The difficult thing however about predicting the future of reading is that everything i’ve said so far presumes that what is being read is an “n-page” article or essay or an “n-page,” “n-chapter” book,” when realistically, the forms of expression will change dramatically as we learn to exploit the unique affordances of new electronic media. Ideally, the boundaries between reading and writing will become ever more porous as readers take a more active role in the production of knowledge and ideas.
Although we date the “age of print” from 1454, more than two hundred years passed before the “novel” emerged as a recognizable form. Newspapers and magazines took even longer to arrive on the scene. Just as Gutenberg and his fellow printers started by reproducing illustrated manuscripts, contemporary publishers have been moving their printed texts to electronic screens. This shift will bring valuable benefits (searchable text, personal portable libraries, access via internet download, etc.), but this phase in the history of publishing will be transitional. Over time new media technologies will give rise to new forms of expression yet to be invented that will come to dominate the media landscape in decades and centuries to come.
So that’s it folks. eBooks and I are done. eBooks in libraries are a non-starter, their path has been set for the foreseeable future, and their future is determined by people who are not us. Not by the people who love books, who believe in their power to change lives, but by those who produce them for profit. No, not by the authors (as we all know, they see far too little profit for their labors), but by the publishers…the, until recently, necessary middlemen in the process between creators and consumers. Now that they’re not necessary to the process anymore, largely due to their inflexibility and inability to change in the face of rapidly shifting market conditions, they have attempted to salvage their failing business model with high prices, limited licensing policies, and technology so locked down that it remains impenetrable to many people.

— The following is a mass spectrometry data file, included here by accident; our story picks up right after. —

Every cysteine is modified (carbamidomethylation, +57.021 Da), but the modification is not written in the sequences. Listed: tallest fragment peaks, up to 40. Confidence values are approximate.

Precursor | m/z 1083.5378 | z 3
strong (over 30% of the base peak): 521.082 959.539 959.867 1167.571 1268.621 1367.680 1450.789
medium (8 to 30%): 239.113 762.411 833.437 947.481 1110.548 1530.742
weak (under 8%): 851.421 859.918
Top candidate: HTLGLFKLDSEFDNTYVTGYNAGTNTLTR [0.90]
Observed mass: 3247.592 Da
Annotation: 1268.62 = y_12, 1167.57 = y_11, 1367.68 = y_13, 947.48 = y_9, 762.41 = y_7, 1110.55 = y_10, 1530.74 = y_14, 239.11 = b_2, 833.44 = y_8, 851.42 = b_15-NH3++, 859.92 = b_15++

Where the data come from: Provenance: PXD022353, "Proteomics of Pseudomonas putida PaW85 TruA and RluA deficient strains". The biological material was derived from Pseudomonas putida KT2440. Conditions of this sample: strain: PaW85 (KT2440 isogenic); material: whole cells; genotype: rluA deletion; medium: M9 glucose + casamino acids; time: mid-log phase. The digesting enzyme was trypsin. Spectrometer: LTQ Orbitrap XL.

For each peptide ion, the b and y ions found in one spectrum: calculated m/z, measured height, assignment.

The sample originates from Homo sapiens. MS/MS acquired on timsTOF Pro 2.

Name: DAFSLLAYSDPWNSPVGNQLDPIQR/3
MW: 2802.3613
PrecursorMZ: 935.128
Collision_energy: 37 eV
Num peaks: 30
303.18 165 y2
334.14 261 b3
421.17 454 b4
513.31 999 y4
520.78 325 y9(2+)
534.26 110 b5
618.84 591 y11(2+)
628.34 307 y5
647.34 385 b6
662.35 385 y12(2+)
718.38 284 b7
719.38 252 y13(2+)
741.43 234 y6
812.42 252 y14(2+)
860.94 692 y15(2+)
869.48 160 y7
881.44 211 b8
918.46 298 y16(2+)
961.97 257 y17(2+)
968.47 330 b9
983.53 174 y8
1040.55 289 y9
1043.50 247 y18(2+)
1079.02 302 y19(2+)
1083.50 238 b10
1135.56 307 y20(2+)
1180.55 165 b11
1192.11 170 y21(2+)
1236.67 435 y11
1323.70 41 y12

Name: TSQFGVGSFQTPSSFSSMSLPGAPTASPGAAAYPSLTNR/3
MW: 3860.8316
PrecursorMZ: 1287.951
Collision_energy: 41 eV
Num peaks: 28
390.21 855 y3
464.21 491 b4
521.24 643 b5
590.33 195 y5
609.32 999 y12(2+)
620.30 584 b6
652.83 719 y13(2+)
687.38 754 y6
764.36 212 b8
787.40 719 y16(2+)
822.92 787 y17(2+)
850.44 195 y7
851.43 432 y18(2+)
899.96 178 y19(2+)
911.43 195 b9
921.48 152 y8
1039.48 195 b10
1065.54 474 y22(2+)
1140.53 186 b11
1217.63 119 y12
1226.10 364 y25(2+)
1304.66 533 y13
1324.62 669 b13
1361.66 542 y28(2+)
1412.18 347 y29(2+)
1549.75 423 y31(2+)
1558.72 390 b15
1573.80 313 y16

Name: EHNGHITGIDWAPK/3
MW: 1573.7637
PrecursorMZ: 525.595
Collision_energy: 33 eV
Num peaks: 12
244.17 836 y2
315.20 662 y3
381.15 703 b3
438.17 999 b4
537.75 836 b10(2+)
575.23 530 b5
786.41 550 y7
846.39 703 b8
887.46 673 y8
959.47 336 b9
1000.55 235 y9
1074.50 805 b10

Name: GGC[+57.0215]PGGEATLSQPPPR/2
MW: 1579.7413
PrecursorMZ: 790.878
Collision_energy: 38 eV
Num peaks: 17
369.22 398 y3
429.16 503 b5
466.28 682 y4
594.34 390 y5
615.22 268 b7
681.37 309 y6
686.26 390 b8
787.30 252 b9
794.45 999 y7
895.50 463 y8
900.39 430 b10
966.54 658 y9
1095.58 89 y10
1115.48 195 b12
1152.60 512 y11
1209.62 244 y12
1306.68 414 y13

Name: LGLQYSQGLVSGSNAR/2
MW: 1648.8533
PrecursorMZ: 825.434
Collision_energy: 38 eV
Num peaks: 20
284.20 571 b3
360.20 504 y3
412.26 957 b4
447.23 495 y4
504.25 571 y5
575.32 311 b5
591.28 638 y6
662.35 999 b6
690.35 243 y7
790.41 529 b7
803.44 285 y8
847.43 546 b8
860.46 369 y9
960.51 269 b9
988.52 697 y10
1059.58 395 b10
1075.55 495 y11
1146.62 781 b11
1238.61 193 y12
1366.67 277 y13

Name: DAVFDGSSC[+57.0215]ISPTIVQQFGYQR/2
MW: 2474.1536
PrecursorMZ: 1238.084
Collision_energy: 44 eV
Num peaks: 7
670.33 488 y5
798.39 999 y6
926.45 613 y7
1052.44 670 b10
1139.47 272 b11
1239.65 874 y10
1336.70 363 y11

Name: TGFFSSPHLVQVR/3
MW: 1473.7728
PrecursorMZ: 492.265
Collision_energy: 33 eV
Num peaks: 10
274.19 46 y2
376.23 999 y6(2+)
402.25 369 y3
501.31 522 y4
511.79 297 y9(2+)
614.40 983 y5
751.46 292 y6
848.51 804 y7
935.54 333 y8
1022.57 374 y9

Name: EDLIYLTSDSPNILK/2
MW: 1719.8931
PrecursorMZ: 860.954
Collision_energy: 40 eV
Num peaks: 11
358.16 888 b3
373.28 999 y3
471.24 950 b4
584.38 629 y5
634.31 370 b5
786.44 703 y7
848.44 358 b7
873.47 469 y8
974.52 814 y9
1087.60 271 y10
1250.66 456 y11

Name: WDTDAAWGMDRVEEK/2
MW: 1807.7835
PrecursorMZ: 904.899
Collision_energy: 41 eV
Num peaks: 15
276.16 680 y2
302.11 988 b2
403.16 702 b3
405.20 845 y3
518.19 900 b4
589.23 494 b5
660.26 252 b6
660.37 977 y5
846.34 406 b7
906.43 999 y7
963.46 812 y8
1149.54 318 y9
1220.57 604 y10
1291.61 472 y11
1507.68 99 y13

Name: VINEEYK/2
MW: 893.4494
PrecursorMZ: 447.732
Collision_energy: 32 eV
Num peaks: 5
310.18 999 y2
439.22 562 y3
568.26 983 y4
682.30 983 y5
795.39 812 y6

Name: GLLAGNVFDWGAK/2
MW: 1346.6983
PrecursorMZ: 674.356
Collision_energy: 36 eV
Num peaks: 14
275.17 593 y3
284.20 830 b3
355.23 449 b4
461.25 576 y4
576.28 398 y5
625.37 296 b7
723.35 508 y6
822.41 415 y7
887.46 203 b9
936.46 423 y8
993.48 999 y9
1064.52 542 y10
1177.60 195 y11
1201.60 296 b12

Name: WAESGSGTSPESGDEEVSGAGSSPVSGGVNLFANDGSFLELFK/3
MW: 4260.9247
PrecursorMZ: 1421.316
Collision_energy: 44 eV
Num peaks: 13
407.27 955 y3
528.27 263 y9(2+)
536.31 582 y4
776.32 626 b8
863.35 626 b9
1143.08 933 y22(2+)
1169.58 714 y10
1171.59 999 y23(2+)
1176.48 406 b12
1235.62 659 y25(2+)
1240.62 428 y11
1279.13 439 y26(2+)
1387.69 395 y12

If I hear one more publisher talk about “increasing friction,” I am going to punch that publisher in the face with a pair of book-shaped brass knuckles and discuss the option of dramatically increasing friction cheese-grater-style somewhere else on their physique. Don’t push me Penguin.
Publishers have painted themselves into a corner, a corner that will eventually eat them alive. But until that happens, until the market shakes out, there is little libraries can do that is in keeping with our core ethics and values.
Some of these points are applicable to libraries, as well.
Mistake #2—Paper is Married to Petroleum DOOM
Mistake #3—Reliance on Outdated Gimmicky Marketing Tactics
Mistake #4—Over-Fixation on Tools
Mistake #5—Expecting Commerce Before Community
If meebo was any indication, even established, long running technology services can go away without much advanced notice. What is a library to do with incorporating third party applications, then? There is no way to ensure that all the services and applications that you use at your library will still be in existence for any length of time. Change is about the only constant in technology and it is up to us who deal with technology to plan for that change.